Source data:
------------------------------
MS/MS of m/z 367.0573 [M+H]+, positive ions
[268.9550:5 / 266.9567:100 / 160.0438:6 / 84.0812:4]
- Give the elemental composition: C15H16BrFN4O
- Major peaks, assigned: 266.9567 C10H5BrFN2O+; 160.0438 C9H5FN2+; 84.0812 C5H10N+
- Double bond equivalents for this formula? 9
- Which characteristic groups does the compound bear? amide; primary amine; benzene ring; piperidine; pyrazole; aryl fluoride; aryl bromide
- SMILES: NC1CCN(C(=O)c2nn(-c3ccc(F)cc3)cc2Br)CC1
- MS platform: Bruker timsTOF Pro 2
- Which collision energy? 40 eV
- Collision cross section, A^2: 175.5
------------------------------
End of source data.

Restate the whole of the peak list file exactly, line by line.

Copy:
MS/MS of m/z 367.0573 [M+H]+, positive ions
[268.9550:5 / 266.9567:100 / 160.0438:6 / 84.0812:4]
- Give the elemental composition: C15H16BrFN4O
- Major peaks, assigned: 266.9567 C10H5BrFN2O+; 160.0438 C9H5FN2+; 84.0812 C5H10N+
- Double bond equivalents for this formula? 9
- Which characteristic groups does the compound bear? amide; primary amine; benzene ring; piperidine; pyrazole; aryl fluoride; aryl bromide
- SMILES: NC1CCN(C(=O)c2nn(-c3ccc(F)cc3)cc2Br)CC1
- MS platform: Bruker timsTOF Pro 2
- Which collision energy? 40 eV
- Collision cross section, A^2: 175.5